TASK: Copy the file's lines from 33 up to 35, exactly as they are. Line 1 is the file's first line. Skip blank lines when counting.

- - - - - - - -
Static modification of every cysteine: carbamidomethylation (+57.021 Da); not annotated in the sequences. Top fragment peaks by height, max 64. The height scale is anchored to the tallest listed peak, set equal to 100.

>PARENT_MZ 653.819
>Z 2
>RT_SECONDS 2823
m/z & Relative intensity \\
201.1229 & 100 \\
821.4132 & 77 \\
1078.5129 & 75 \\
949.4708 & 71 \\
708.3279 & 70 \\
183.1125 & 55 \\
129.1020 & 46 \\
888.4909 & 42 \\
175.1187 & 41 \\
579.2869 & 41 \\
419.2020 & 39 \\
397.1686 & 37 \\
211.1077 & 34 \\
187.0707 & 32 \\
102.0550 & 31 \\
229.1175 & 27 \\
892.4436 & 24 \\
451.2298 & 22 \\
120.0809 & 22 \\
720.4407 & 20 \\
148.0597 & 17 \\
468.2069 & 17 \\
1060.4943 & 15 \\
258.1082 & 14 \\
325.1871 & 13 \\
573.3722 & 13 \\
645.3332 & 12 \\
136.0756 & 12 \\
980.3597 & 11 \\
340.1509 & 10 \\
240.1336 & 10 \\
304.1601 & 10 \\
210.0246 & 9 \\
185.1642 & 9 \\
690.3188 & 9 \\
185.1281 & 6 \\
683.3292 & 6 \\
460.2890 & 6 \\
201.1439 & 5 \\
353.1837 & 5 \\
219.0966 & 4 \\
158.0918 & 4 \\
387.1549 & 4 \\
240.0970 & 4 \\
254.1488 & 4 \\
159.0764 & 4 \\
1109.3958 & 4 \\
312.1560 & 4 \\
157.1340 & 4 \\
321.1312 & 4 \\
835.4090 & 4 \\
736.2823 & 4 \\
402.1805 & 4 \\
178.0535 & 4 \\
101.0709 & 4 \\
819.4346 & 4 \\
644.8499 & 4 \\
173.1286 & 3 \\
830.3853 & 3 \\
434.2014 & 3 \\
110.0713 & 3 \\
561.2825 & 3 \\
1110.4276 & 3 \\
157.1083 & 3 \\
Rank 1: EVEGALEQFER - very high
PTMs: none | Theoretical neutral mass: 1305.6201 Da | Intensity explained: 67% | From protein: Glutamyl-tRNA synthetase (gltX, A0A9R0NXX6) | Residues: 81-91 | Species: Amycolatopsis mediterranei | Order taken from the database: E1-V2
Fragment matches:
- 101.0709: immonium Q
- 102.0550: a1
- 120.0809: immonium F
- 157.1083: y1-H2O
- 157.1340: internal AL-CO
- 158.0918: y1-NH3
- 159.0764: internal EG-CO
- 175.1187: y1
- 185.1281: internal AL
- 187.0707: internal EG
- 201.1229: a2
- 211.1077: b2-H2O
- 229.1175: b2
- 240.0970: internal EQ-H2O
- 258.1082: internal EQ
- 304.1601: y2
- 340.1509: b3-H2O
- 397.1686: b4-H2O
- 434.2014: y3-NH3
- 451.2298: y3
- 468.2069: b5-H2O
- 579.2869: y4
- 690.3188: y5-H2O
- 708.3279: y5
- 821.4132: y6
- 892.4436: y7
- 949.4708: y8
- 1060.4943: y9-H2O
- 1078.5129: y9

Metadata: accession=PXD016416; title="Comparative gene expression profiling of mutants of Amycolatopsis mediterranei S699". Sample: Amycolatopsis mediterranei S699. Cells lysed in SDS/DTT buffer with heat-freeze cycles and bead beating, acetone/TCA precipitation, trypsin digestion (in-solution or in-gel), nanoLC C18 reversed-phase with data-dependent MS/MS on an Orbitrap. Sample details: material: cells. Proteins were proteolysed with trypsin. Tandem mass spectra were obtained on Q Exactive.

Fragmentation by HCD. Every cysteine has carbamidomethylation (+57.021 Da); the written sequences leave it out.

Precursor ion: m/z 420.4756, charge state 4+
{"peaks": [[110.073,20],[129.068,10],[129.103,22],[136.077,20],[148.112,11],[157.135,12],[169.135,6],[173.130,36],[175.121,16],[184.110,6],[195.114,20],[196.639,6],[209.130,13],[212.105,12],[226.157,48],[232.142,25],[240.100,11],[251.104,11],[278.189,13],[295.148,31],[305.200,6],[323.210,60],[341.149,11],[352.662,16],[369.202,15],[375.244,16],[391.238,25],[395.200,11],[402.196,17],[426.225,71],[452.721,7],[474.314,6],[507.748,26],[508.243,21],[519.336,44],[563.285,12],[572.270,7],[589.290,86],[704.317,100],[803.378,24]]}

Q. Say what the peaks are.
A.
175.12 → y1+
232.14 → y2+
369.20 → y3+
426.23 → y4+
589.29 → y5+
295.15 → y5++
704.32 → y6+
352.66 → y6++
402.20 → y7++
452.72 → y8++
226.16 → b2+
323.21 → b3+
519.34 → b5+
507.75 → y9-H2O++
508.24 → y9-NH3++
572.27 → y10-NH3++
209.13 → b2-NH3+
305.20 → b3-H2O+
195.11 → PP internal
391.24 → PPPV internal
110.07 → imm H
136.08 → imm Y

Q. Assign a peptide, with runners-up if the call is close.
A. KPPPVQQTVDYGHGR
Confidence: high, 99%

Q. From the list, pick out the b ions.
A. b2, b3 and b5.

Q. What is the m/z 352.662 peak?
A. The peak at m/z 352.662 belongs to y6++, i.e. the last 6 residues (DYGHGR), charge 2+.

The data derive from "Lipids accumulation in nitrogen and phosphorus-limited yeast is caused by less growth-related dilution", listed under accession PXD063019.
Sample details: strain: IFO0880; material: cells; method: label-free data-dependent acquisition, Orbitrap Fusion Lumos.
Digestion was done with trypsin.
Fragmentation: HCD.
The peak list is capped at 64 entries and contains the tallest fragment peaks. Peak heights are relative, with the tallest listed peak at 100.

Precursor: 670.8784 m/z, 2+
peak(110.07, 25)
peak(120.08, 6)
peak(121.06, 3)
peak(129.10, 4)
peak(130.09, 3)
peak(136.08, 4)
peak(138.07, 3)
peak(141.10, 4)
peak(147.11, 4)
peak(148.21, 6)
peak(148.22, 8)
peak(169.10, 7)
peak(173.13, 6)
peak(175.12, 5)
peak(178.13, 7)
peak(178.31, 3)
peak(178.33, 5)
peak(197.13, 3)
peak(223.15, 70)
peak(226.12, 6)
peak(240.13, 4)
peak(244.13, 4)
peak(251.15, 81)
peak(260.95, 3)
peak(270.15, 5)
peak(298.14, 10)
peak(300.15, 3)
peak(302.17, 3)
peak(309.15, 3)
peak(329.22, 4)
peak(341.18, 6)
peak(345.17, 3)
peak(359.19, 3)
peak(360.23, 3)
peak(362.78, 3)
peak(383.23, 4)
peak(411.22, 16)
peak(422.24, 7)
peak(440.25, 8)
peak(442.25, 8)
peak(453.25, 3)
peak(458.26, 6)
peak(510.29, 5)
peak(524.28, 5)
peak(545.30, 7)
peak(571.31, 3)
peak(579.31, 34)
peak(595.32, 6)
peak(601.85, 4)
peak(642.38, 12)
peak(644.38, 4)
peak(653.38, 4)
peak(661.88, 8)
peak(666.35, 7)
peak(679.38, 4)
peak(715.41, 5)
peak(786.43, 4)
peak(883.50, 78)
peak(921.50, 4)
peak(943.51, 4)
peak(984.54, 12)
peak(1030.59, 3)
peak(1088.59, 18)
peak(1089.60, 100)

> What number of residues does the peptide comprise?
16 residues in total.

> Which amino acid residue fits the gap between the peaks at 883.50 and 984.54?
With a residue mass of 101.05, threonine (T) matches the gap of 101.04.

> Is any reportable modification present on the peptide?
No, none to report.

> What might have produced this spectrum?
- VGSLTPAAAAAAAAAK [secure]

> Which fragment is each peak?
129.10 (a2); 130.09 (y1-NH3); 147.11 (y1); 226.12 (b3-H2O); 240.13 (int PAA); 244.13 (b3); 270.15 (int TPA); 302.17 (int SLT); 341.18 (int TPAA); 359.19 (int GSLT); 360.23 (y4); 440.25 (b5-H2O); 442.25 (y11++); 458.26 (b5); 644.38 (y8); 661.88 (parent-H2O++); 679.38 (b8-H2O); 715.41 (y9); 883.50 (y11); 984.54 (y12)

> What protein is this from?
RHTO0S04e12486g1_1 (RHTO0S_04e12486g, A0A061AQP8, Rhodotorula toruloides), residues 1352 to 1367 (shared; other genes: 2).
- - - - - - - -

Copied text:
136.0756 & 12 \\
980.3597 & 11 \\
340.1509 & 10 \\